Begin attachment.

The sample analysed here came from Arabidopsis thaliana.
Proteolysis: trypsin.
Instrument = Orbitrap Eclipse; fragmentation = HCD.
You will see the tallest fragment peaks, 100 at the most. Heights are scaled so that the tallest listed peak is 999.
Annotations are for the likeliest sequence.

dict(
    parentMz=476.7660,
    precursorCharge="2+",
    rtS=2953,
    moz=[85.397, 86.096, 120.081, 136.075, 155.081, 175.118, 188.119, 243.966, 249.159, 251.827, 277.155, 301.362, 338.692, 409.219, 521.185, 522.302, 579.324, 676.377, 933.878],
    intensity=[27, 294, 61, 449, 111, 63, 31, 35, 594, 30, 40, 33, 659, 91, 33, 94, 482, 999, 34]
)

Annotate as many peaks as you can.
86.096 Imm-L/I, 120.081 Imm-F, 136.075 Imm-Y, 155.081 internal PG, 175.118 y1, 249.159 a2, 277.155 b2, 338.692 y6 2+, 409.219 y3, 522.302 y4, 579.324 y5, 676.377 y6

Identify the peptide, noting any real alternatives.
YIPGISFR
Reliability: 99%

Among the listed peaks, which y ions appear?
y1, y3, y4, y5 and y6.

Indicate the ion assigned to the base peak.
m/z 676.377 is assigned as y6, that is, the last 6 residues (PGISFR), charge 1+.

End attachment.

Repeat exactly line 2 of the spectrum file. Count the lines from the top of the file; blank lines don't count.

Proteolysis: trypsin.